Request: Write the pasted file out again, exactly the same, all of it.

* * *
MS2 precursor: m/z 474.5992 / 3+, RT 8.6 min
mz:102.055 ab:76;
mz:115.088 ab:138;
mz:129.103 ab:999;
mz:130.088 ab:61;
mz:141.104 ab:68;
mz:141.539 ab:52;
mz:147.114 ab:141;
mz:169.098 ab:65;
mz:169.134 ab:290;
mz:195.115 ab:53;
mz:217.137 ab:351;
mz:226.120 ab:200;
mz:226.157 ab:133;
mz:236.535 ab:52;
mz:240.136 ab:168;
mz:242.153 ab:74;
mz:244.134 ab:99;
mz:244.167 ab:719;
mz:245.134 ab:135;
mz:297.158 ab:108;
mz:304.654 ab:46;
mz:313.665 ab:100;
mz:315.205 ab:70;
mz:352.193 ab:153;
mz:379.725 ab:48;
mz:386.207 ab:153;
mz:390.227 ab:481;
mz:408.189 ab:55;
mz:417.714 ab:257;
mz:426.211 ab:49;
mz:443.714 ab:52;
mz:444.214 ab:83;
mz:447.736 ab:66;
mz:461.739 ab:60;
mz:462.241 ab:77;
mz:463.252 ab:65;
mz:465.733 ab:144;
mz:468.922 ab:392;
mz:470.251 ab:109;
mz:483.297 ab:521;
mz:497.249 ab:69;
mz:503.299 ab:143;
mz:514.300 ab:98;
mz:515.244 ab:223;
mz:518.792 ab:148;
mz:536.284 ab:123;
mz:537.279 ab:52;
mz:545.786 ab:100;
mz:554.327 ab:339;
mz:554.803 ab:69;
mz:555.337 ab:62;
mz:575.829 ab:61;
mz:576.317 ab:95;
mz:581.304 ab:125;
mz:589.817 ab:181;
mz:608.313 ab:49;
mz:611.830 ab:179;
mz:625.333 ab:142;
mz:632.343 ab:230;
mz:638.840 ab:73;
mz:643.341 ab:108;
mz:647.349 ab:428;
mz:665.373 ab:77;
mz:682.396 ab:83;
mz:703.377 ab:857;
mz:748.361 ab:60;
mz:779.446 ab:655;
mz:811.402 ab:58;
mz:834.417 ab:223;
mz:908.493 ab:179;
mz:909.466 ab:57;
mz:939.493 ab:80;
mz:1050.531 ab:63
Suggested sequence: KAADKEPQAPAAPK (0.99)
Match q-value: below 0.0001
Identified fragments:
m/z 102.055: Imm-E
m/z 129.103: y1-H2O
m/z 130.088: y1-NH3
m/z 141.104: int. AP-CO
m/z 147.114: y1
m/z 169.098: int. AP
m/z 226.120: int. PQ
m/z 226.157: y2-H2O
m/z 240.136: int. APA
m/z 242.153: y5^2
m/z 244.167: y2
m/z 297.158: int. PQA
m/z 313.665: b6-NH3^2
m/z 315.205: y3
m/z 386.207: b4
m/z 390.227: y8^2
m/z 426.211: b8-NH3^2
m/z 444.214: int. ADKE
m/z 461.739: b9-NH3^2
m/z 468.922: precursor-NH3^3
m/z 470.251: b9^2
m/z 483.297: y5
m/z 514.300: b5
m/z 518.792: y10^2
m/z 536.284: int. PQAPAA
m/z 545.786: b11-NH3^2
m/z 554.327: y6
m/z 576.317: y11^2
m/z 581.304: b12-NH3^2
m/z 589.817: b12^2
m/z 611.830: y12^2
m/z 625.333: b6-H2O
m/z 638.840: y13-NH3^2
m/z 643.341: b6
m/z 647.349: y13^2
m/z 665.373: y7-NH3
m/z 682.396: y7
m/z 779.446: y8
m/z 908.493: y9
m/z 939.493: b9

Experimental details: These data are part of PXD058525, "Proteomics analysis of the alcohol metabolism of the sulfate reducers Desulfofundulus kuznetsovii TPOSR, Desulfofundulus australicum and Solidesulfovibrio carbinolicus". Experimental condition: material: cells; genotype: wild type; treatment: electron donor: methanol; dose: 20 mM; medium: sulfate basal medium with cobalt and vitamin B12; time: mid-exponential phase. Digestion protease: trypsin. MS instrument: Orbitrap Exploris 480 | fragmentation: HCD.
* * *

MS2 precursor: m/z 474.5992 / 3+, RT 8.6 min
mz:102.055 ab:76;
mz:115.088 ab:138;
mz:129.103 ab:999;
mz:130.088 ab:61;
mz:141.104 ab:68;
mz:141.539 ab:52;
mz:147.114 ab:141;
mz:169.098 ab:65;
mz:169.134 ab:290;
mz:195.115 ab:53;
mz:217.137 ab:351;
mz:226.120 ab:200;
mz:226.157 ab:133;
mz:236.535 ab:52;
mz:240.136 ab:168;
mz:242.153 ab:74;
mz:244.134 ab:99;
mz:244.167 ab:719;
mz:245.134 ab:135;
mz:297.158 ab:108;
mz:304.654 ab:46;
mz:313.665 ab:100;
mz:315.205 ab:70;
mz:352.193 ab:153;
mz:379.725 ab:48;
mz:386.207 ab:153;
mz:390.227 ab:481;
mz:408.189 ab:55;
mz:417.714 ab:257;
mz:426.211 ab:49;
mz:443.714 ab:52;
mz:444.214 ab:83;
mz:447.736 ab:66;
mz:461.739 ab:60;
mz:462.241 ab:77;
mz:463.252 ab:65;
mz:465.733 ab:144;
mz:468.922 ab:392;
mz:470.251 ab:109;
mz:483.297 ab:521;
mz:497.249 ab:69;
mz:503.299 ab:143;
mz:514.300 ab:98;
mz:515.244 ab:223;
mz:518.792 ab:148;
mz:536.284 ab:123;
mz:537.279 ab:52;
mz:545.786 ab:100;
mz:554.327 ab:339;
mz:554.803 ab:69;
mz:555.337 ab:62;
mz:575.829 ab:61;
mz:576.317 ab:95;
mz:581.304 ab:125;
mz:589.817 ab:181;
mz:608.313 ab:49;
mz:611.830 ab:179;
mz:625.333 ab:142;
mz:632.343 ab:230;
mz:638.840 ab:73;
mz:643.341 ab:108;
mz:647.349 ab:428;
mz:665.373 ab:77;
mz:682.396 ab:83;
mz:703.377 ab:857;
mz:748.361 ab:60;
mz:779.446 ab:655;
mz:811.402 ab:58;
mz:834.417 ab:223;
mz:908.493 ab:179;
mz:909.466 ab:57;
mz:939.493 ab:80;
mz:1050.531 ab:63
Suggested sequence: KAADKEPQAPAAPK (0.99)
Match q-value: below 0.0001
Identified fragments:
m/z 102.055: Imm-E
m/z 129.103: y1-H2O
m/z 130.088: y1-NH3
m/z 141.104: int. AP-CO
m/z 147.114: y1
m/z 169.098: int. AP
m/z 226.120: int. PQ
m/z 226.157: y2-H2O
m/z 240.136: int. APA
m/z 242.153: y5^2
m/z 244.167: y2
m/z 297.158: int. PQA
m/z 313.665: b6-NH3^2
m/z 315.205: y3
m/z 386.207: b4
m/z 390.227: y8^2
m/z 426.211: b8-NH3^2
m/z 444.214: int. ADKE
m/z 461.739: b9-NH3^2
m/z 468.922: precursor-NH3^3
m/z 470.251: b9^2
m/z 483.297: y5
m/z 514.300: b5
m/z 518.792: y10^2
m/z 536.284: int. PQAPAA
m/z 545.786: b11-NH3^2
m/z 554.327: y6
m/z 576.317: y11^2
m/z 581.304: b12-NH3^2
m/z 589.817: b12^2
m/z 611.830: y12^2
m/z 625.333: b6-H2O
m/z 638.840: y13-NH3^2
m/z 643.341: b6
m/z 647.349: y13^2
m/z 665.373: y7-NH3
m/z 682.396: y7
m/z 779.446: y8
m/z 908.493: y9
m/z 939.493: b9

Experimental details: These data are part of PXD058525, "Proteomics analysis of the alcohol metabolism of the sulfate reducers Desulfofundulus kuznetsovii TPOSR, Desulfofundulus australicum and Solidesulfovibrio carbinolicus". Experimental condition: material: cells; genotype: wild type; treatment: electron donor: methanol; dose: 20 mM; medium: sulfate basal medium with cobalt and vitamin B12; time: mid-exponential phase. Digestion protease: trypsin. MS instrument: Orbitrap Exploris 480 | fragmentation: HCD.